Man and Sons Charged With Stealing $18 Million in Mail, Wire Fraud Scheme
A Tennessee man, Larry Bates, and his sons, Robert and Charles, are under investigation by the U.S. Postal Inspection Service and the Federal Bureau of Investigation. The men have been indicted for carrying on mail and postal fraud that defrauded more than 300 unsuspecting customers out of $18 million dollars.
Larry Bates was a former Tennessee legislator. He was also the CEO of First American Monetary Consultants, Inc. (FAMC) and of Information Radio Network, Inc. (IRN). FAMC was a financial company that bought, sold, and traded precious metals, primarily in gold and silver coins. IRN was a broadcast radio station that offered listeners advice and information on many topics including politics and world economy. Larry’s son Charles Bates served as executive vice president and news director at IRN and economist at FAMC, while Robert also acted as an economist at FAMC.
From May 2002 through October 2013, the Bates men allegedly advised their customers, primarily Christians and the elderly, to buy coins from FAMC. Because the customers thought that FAMC was a moral and upright company, they did as advised. The Bates men would use IRN as a source of marketing as well, urging listeners to invest in gold and silver coins from FAMC. They counseled their listeners to protect themselves from “Mystery Babylon” which they claimed would be a great economic recession.
Once the customers sent in money orders to purchase coins, or sent their old precious metals in to trade, they allegedly heard little more than false promises. Purportedly, the defendants would only fulfill half a customer’s orders, or neglect them all together. According to the indictment, when customers asked about their purchases, they would receive either false promises or radio silence. It is supposed that the Bates used the money and metals to fund their lifestyles and their two companies.
It is alleged that the fraud was targeted to more than just Tennessee. Some of the customers that were allegedly defrauded were in Texas, Alabama, Kansas, Florida, and many more. The Bates are charged with mail and wire fraud and conspiracy to commit mail fraud. If they are convicted, they can face up to 20 years’ imprisonment along with up to $1 million dollars for each count.
At Meyer Wilson, we believe that you should not be punished for putting your faith and trust in the wrong people. If you or someone you know is a supposed victim of an investment scheme, give us a call today! We can help you try to recover the money you lost.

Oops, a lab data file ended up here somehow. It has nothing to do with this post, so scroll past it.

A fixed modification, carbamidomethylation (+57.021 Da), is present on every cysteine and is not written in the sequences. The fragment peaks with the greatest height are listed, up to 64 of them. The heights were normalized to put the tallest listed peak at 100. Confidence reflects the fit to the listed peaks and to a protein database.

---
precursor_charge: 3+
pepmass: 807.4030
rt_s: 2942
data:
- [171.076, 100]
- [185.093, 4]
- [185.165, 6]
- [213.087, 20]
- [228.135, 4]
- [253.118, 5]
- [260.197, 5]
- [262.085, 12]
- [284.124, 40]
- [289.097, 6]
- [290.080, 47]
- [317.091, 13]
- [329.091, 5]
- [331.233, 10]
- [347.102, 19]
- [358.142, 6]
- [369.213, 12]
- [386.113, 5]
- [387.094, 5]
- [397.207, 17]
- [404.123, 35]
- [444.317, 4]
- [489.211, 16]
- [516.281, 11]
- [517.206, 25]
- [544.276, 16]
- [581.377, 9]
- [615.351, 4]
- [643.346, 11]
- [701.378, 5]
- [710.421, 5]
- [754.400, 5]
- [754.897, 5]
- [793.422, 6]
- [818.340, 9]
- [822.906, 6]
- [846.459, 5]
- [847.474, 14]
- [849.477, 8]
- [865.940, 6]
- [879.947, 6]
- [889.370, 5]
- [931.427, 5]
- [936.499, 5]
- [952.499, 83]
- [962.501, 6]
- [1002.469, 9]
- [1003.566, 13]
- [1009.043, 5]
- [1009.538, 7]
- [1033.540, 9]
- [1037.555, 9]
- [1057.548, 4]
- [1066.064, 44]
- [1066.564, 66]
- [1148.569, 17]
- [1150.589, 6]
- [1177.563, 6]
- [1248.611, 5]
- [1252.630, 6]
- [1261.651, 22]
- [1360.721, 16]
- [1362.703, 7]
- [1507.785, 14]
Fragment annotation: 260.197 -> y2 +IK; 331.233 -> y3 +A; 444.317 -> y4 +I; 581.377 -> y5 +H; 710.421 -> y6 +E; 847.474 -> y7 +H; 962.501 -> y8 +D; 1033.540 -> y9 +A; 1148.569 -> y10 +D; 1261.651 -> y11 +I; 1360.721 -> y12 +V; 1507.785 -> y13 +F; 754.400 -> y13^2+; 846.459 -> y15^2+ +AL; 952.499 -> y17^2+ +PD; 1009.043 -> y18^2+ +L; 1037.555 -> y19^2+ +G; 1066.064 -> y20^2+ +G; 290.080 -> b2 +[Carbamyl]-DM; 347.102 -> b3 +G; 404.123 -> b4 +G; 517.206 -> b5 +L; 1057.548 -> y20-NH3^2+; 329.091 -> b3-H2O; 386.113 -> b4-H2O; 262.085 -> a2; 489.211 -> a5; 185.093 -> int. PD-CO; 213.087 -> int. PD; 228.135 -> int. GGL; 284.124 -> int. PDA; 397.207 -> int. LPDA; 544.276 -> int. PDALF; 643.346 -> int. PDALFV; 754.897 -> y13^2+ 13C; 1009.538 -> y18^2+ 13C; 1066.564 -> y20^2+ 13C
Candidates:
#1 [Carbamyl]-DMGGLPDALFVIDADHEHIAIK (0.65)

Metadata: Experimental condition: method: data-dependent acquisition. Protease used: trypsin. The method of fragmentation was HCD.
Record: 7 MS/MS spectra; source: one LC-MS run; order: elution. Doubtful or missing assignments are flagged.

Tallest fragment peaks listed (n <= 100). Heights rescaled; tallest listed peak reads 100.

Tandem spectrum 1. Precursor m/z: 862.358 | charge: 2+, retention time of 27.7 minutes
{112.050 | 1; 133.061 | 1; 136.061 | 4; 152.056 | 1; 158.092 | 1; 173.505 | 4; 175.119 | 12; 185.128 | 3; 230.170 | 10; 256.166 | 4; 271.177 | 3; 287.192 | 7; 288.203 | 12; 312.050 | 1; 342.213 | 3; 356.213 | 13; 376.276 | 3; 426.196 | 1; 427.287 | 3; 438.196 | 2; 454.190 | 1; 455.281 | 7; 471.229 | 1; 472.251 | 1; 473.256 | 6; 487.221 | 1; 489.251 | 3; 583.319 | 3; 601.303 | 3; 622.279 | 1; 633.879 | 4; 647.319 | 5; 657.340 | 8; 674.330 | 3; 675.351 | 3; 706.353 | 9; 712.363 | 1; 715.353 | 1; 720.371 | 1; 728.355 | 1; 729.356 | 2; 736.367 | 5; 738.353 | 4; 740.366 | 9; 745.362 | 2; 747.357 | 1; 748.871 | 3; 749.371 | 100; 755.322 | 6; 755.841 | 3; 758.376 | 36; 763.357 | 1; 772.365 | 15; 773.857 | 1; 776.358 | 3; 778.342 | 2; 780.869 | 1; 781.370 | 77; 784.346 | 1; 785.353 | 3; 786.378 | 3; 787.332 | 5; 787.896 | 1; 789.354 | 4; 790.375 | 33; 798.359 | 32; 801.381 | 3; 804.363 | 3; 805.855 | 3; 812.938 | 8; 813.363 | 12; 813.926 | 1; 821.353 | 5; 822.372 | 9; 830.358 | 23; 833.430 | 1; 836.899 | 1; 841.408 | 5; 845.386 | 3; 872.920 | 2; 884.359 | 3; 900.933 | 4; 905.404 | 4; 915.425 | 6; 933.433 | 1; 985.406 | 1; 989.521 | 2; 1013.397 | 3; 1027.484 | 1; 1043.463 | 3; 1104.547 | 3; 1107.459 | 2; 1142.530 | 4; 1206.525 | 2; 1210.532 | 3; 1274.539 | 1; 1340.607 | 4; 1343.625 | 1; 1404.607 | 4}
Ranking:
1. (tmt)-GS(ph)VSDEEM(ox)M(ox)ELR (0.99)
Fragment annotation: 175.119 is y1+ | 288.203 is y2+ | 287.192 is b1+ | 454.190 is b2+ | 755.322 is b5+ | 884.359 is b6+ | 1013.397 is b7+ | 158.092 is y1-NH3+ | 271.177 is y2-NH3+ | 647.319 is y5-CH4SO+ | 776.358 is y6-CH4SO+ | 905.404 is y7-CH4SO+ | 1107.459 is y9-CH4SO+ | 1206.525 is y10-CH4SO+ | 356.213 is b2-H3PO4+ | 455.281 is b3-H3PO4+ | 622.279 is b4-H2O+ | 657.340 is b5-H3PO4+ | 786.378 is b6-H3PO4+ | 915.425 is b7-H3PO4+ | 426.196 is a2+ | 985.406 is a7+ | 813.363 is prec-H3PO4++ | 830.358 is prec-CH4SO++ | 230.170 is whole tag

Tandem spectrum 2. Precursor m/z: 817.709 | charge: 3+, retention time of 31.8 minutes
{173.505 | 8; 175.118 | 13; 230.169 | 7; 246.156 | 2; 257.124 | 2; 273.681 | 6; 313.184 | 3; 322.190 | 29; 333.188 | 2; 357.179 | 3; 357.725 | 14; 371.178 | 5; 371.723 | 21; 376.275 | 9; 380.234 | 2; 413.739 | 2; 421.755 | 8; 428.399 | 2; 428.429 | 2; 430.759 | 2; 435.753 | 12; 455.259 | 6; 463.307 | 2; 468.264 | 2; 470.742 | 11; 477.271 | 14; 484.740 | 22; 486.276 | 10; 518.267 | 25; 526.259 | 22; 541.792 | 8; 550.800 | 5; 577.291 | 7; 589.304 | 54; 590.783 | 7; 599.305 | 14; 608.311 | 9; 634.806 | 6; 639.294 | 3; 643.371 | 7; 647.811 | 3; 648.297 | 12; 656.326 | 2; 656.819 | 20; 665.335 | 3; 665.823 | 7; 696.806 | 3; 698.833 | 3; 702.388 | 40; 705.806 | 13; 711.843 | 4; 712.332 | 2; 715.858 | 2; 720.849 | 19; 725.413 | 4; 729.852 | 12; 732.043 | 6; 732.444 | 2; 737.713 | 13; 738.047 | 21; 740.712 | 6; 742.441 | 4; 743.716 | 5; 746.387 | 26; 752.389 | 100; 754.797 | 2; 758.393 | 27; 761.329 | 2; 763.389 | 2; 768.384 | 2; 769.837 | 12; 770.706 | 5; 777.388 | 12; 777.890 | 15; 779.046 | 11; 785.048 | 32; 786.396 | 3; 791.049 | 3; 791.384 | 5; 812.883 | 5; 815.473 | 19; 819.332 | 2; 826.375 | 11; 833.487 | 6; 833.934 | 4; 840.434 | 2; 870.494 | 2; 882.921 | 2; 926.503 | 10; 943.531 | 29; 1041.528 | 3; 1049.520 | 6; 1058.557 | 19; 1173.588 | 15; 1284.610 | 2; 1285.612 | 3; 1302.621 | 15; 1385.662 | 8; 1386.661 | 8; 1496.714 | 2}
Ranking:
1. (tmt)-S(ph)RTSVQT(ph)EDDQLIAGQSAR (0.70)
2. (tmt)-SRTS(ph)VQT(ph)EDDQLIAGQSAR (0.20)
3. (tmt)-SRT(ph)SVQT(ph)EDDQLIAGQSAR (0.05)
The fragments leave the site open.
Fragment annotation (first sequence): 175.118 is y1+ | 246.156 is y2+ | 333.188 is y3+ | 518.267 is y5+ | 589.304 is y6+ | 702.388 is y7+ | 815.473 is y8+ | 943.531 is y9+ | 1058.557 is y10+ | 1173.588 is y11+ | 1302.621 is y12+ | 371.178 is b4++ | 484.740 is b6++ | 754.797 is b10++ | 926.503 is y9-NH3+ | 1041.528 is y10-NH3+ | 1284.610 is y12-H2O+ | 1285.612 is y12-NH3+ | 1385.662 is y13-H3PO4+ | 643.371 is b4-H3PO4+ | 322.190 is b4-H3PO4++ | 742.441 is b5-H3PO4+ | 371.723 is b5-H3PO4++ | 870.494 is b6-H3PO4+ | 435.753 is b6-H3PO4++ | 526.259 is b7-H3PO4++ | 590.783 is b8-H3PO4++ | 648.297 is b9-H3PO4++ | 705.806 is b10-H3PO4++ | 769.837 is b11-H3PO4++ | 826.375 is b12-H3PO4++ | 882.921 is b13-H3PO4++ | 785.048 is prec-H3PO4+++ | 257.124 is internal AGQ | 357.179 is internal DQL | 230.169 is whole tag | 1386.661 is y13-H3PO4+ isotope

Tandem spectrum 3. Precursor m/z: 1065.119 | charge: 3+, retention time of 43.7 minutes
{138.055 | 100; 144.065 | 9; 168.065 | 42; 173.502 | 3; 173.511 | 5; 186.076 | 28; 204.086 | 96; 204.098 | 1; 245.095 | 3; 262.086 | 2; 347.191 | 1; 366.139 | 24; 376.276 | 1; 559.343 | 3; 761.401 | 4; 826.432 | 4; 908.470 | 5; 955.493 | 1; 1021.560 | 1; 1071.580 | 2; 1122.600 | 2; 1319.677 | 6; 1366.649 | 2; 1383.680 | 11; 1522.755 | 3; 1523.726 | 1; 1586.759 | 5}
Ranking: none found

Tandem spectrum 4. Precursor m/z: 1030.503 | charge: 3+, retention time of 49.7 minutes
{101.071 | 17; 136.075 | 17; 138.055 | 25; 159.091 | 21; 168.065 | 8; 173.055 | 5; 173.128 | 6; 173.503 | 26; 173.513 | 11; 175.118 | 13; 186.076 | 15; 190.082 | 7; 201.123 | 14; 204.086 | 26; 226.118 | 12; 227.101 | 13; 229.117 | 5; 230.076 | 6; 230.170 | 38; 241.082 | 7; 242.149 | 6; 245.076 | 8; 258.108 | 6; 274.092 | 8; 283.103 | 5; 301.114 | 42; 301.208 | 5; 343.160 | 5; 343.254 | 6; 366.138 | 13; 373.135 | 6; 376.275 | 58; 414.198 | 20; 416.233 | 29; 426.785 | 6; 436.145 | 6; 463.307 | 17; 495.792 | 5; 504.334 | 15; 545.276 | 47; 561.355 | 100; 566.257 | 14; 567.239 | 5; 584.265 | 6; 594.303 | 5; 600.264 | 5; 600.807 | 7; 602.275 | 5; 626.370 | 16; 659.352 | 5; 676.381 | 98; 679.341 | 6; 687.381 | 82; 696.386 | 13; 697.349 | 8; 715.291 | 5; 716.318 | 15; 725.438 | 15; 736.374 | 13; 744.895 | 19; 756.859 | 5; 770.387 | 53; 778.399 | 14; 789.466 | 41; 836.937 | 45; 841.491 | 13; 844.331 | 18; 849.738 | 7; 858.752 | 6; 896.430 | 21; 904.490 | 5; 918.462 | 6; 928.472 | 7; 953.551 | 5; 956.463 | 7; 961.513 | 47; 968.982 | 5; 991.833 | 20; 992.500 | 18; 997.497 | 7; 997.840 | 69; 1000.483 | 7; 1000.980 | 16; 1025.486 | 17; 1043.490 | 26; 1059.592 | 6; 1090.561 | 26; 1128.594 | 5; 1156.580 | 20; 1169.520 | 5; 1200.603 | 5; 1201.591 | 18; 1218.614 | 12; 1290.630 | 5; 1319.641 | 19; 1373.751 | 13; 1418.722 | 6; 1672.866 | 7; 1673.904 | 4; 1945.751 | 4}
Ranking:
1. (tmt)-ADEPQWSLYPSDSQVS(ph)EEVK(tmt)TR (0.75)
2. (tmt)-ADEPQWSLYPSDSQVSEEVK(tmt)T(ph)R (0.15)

Ohio Financial Advisor Receives 17.5-year Prison Sentence for Fraud
Richard A. Zakarian, a former certified Ohio financial planner, was recently sentenced to 17.5 years in prison and ordered to pay more than $4.4 million in restitution after he pled guilty to two counts of wire fraud, two counts of mail fraud and one count of making and subscribing false income tax returns. His financial crimes victimized close to 100 clients, according to U.S. Attorney for the Northern District of Ohio Steven M. Dettelbach.
Zakarian owned and operated many businesses, including a payroll service, and worked as a self-employed tax preparer. All the while, he was running schemes to defraud his clients. One scheme focused on defrauding investors while the other was a fraud scheme against clients of his payroll business. According to Dettelbach, many of Zakarian's victims were non-profits, churches and small businesses.
In a deliberate attempt to defraud, Zakarian manipulated and misled his clients to invest with him from 2002 to 2012. He preyed on many clients from his tax preparation business because he had seen their tax refunds and knew they had money. Zakarian told his clients that their money would be kept secure, and that these investments were guaranteed to deliver a return. In reality, he was taking his clients' funds for the purpose of paying his expenses (both personal and business-related). He also used their money to make high-risk investments, investments for which he had a track record of large losses.
Clients did not receive the guaranteed returns that Zakarian had promised. In fact, 23 of these investors sustained losses in excess of $1 million. He also caused significant harm to many of his clients by failing to submit their tax returns as promised. Dettelbach explained that this tax scheme was an attempt to raise money so that he could cover his tracks from the investment fraud scheme. His goal was to generate profit that was sufficient to pay back his investors, cover his operating expenses, pay his clients' employment taxes and still have money left over. The end result was just the opposite.
If you or someone you know lost money because of a fraud scheme like Zakarian's, contact our firm. Meyer Wilson's founding Attorney David Meyer won a $260 million jury verdict in a class action against Prudential Securities which is believed to be the largest jury verdict in the state of Ohio. Pursuing investor claims and class actions is what we do. Call today to receive a free evaluation of your case.